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House with a past An 1860s Lancaster home gets an eye-opening face-lift

Old and new. New and old. That's the recurring theme at the Village of Lancaster home of Robert Thill and Betsy Moll. The house -- built in the 1860s and renovated in the Queen Anne style at the turn-of-the-century -- was transformed again in the 1990s, this time by Thill and Moll.

What one sees now is a refurbished brick exterior with Queen Anne embellishments on the outside, a renovated interior with open floor plan on the inside.

Moll describes the renovation as "building a new house inside an old."

The wood floors, exposed brick, round-top windows and radiators are all old, but the open floor plan, modern kitchen and spiral staircase are anything but.

"Betsy and I decided early on we wanted light and open space," said Thill, who served as Town Clerk of the Town of Lancaster for 36 years, before retiring in 1999.

Gone is the old divided-up floor plan that included a front parlor, breakfast area and other small spaces typical of the era. Highlights of the new interior include a 20-by-50 foot great room; a new kitchen with stainless steel cabinets and pine cabinets, and an exposed brick wall that was an exterior wall of the original house. The spiral staircase connects the first floor to the second story and basement.

The original house, which was built about 1865, was smaller than the existing one. When the house was later renovated as a Queen Anne, rooms and two porches were added. The porches were built from porch kits typical of the kind Sears, Roebuck and Co. offered at the time.

The couple enjoys 3,200 square feet of living space, including a refinished portion of the basement. There also is an 800-square-foot second-floor studio apartment, and another 800 square feet occupied by Thill-Demerly Insurance Agency. The original agency was established by Thill's parents in 1932 and run for years by family members.

This is the house Thill grew up in. After the death of his mother, the former Agnes Demerly, Thill and Moll -- who married in 1992 and were considering moving into a new home -- decided to renovate this property instead.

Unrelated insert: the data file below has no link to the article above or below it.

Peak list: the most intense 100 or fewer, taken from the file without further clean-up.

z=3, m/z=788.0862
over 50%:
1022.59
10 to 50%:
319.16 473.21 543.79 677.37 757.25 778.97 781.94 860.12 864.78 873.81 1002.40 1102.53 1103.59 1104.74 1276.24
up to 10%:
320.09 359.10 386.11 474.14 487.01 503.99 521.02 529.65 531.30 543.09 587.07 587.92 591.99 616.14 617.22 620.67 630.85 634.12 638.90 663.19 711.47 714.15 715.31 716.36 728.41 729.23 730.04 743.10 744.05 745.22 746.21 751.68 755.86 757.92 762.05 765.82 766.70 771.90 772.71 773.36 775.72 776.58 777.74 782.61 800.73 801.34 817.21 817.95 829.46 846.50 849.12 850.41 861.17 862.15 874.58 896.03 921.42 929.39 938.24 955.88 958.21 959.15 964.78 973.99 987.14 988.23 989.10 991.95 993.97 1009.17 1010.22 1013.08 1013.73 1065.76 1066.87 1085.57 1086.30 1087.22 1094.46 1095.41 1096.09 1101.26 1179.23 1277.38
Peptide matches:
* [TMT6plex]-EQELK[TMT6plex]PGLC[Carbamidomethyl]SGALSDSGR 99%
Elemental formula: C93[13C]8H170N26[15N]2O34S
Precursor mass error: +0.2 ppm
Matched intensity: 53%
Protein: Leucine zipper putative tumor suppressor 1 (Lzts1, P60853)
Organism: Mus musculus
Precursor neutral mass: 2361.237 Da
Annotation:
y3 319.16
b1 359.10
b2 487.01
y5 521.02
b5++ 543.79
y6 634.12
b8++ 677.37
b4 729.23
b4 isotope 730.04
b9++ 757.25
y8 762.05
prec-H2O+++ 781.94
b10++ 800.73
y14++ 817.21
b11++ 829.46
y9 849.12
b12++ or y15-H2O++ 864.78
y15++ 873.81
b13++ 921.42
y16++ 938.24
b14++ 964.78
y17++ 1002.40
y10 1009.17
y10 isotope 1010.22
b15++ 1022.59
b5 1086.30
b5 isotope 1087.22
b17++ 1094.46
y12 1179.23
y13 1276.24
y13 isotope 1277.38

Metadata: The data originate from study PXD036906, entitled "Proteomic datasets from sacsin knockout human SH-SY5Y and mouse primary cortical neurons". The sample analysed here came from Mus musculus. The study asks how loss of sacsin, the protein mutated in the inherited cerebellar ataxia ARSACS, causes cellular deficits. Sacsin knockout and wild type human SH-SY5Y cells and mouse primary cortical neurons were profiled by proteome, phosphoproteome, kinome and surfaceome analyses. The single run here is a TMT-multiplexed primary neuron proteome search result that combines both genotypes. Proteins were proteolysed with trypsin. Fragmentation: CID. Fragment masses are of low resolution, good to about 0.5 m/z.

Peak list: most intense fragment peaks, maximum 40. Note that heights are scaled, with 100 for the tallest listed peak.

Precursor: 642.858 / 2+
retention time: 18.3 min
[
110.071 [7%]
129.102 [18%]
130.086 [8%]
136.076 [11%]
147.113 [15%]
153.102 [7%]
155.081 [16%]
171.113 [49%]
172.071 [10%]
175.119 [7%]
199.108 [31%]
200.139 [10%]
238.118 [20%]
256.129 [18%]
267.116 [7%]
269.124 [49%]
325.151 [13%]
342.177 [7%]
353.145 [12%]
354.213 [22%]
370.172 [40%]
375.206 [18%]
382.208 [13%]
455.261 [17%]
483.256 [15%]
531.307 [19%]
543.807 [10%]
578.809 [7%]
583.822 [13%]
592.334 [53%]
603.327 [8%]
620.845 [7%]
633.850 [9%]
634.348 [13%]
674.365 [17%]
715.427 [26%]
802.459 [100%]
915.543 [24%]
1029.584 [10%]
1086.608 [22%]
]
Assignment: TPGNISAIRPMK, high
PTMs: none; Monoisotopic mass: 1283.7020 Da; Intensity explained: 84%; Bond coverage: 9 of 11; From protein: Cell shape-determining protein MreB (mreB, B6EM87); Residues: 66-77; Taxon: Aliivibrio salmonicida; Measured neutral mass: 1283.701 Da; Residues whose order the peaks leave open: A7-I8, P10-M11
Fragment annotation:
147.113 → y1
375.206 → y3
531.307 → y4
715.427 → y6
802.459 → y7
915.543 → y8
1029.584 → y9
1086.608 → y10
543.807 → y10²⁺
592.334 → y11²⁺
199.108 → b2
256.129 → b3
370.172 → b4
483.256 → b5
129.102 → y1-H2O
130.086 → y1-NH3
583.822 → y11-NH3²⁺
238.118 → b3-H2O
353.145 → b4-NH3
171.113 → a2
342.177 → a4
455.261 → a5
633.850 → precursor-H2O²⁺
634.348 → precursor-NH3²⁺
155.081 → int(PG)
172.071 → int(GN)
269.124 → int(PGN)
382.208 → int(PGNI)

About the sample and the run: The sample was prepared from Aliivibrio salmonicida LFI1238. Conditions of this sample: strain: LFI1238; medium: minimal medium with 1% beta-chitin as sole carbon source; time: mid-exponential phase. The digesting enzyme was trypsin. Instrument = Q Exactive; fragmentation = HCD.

"We financed the renovation for the approximate cost of a new four-bedroom in a modern suburb," Thill said.

The village location suited their lifestyle, the couple said.

They can walk to the bank, the Lancaster Opera House, church and they are close to a bus stop, if they ever want public transportation.

Moll also liked the idea of living in the community where her husband had served as town clerk for so many years.

"When we go to the grocery store, people know or recognize him and he remembers them," said Moll, who grew up in Kenmore and later lived in Snyder.

The couple -- who have seven children and 13 grandchildren between them -- both are retired.

Well, sort of.

Moll is volunteer construction site supervisor for Habitat for Humanity. Moll, who retired from Erie 1 Board of Cooperative Educational Services, is a docent at the Buffalo and Erie County Botanical Gardens and volunteer at a food pantry.

Moll and Thill took a couple years to complete the renovation. They developed the concept for the open floor plan; taught themselves how to use CAD (computer-aided-design) program; and did some of the renovation work themselves -- including the tear-out and refinishing of the windows and radiators.

Professionals were involved, of course. An architect offered suggestions before stamping the plan so the couple could obtain building permits and certificate of occupancy, for example.

Thill served as general contractor and hired the subs, including Bruce J. Mack Jr., of Woodcrafter Construction in Hamburg, and Tim Flury Kitchen and Bath, of West Seneca. John Stendahl, a local mason, repaired and regrouted the brick wall.

And it was work. Gone are the walls of old horsehair plaster on wood lath and the old "knob and tube" electrical wiring. Brick walls were studded out; insulation and dry wall installed. New molding designed to look old was added. Pine and oak floors refurbished. Plumbing is new.

It also was important to the couple to preserve floor space and natural light, a desire achieved by adding the spiral staircase, recessed -- and some track lighting, and a South-facing rectangular window overlooking the gardens.

But there are old elements as well. For the kitchen, Thill took one of the old ceiling joists, mounted it on the wall and drove concrete nails into it for holding pots and pans.

Thill's favorite spot to sit is at the head of the dining room table where he takes in the view of the great room.

"I am a person who likes angles and geometrics. I can sit here and see rectangles, squares, circles, triangles . . . and all in earth tones, brick and wood," he said.

Two pieces of advice to people considering renovating an old house:

Before beginning any renovation work, educate yourself on the hazards and seek professional advice and help. The Home Safety Council and others advise homeowners not to try removing lead-based paint themselves, for example. Removal requires strict safety precautions.

Take pictures. Before the dry wall went up, Thill photographed all of the infrastructure -- piping, wiring, etc. -- "so I know where everything is," he said.

In the end, Moll and Thill are right at home with their renovation.

"We knew we wanted to do this. We did a lot of research and asked a lot of questions and got a lot of help from a lot of people," Moll said.

"It was a lot of work. It's the kind of thing you want to do once -- but only once," she said.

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